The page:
If you have diabetes, check your blood sugar at the following times:

  • Before and after meals
  • Before and after exercise (or during, if it’s a long or intense session)
  • Before bed
  • In the middle of the night after intense exercise

You should check your blood sugar more often if you made certain changes, such as a new insulin routine, a different work schedule, an increase in physical activity, or travel across time zones.

What Is a Continuous Glucose Monitor?

Besides a glucometer, you can also monitor your blood sugar with a continuous glucose monitor. These monitors are devices connected to the body all day, allowing quick access to information anytime you need it. These monitors help prevent surprise highs or lows in blood sugar and address them quickly.

There are other things you can do to avoid blood sugar crash if you have diabetes, including:

  • Eating a balanced diet
  • Avoiding sugary foods and drinks outside of mealtimes
  • Eating small portions
  • Avoiding restricting or cutting out full food groups
  • Planning ahead
  • Keeping your healthcare provider in the know

Non-Diabetic Blood Sugar Crash

Non-diabetic blood sugar crashes are considered much rarer than diabetic blood sugar crashes. They may occur for various reasons.


There are two types of non-diabetic hypoglycemia: reactive hypoglycemia and fasting hypoglycemia. Reactive hypoglycemia, also called postprandial hypoglycemia, happens after a meal, typically a few hours later.

Possible causes of reactive hypoglycemia include:

  • Prediabetes or high risk for diabetes
  • Stomach surgery, which can make food pass too quickly into the small intestine
  • Rare enzyme deficiencies that make it hard for your body to break down food

On the other hand, fasting hypoglycemia can be caused by:

  • Certain medications, such as salicylates (including aspirin), sulfa drugs (an antibiotic), pentamidine (to treat a serious kind of pneumonia), and quinine (to treat malaria)
  • Alcohol, especially with binge drinking
  • Serious illnesses, such as those affecting the liver, heart, or kidneys
  • Low levels of certain hormones, such as cortisol, growth hormone, glucagon, or epinephrine
  • Tumors, such as a tumor in the pancreas, which produces insulin

Another uncommon cause is dumping syndrome, which causes the body to release excess insulin after eating a carbohydrate-filled meal.


For people without diabetes, treatment depends on the cause of the hypoglycemia. For example, if you have a tumor that is causing your hypoglycemia, you may need surgery. If medicine is the cause, you need to switch to different medications. To treat your symptoms immediately, eat or drink 15 grams of carbohydrate.

A reactive hypoglycemia episode may be a sign the person has or may develop diabetes. You should discuss it with your healthcare provider to determine your next steps.


By making small tweaks to your diet, you can help avoid hypoglycemia. These changes include eating a balanced diet, eating less sugar and carbs, and eating more protein and fiber.

Another prevention tip is carrying a snack with you that can be used to raise your blood sugar. These snacks can include a handful of nuts, a hardboiled egg, or air-popped popcorn.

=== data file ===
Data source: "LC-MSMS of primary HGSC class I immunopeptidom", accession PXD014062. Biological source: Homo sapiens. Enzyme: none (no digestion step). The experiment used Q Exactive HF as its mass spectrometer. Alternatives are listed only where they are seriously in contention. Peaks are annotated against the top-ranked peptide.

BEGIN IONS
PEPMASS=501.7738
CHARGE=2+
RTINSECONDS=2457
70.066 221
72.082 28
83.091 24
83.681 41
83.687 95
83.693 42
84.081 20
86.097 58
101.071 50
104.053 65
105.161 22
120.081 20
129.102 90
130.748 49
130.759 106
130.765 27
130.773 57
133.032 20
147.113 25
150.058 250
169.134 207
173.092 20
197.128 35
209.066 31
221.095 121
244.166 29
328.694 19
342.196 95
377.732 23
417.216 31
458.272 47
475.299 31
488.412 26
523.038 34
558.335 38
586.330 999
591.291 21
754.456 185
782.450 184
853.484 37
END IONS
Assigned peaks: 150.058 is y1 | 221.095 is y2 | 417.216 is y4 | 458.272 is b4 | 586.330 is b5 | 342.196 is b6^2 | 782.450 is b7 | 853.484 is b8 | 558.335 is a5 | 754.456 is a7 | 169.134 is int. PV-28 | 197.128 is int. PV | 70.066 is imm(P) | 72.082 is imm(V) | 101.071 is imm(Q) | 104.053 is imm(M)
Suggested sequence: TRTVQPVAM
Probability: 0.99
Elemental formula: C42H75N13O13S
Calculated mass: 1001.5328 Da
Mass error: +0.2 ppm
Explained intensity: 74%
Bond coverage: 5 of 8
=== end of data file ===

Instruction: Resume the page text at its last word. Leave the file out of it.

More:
Tips for Keeping Blood Sugar Steady

The best way to address your personal concerns and needs is to discuss your diet, medication, and lifestyle with your healthcare team. They can diagnose any underlying conditions, adjust or change your medications, and advise you on the best ways to prevent hypoglycemia.

Tips that apply across the board to keep blood sugar stable include:

  • Eating a balanced diet
  • Keeping track of foods and symptoms
  • Staying active
  • Reducing stress
  • Addressing underlying conditions
  • Testing blood sugar consistently
  • Talking about concerns with the healthcare team
  • Keeping hydrated
  • Planning meals
  • Getting adequate sleep

People with diabetes may face more challenges when managing blood sugar levels, but it is possible to stay healthy.


People with diabetes and those without can both experience sugar crashes, but for different reasons. Monitoring your blood sugar is your best bet at preventing a sugar crash if you have been diagnosed with diabetes. If you don’t have diabetes, talk to your healthcare provider to find out what may be causing your sugar crash and what changes you need to make.

A Word From Verywell

Whether you have a diabetes diagnosis or not, balance is key. It’s important to note that one person’s balance is not the same as the next person’s, so working with your healthcare team to find the right balance for you will help you keep your blood sugar levels steady and know what to do to address any problems that come up. While blood sugar crashes are possible, they can be avoided with healthy living and help from your healthcare provider.

3 Sources
Verywell Health uses only high-quality sources, including peer-reviewed studies, to support the facts within our articles. Read our editorial process to learn more about how we fact-check and keep our content accurate, reliable, and trustworthy.
  1. American Diabetes Association. Hypoglycemia (low blood sugar).

  2. Östenson CG, Geelhoed-Duijvestijn P, Lahtela J, Weitgasser R, Markert Jensen M, Pedersen-Bjergaard U. Self-reported non-severe hypoglycaemic events in Europe. Diabet Med. 2014;31(1):92-101. doi:10.1111/dme.12261

  3. Hormone Health Network. Non-diabetic hypoglycemia.

By Kimberly Charleson
Kimberly is a health and wellness content writer crafting well-researched content that answers your health questions.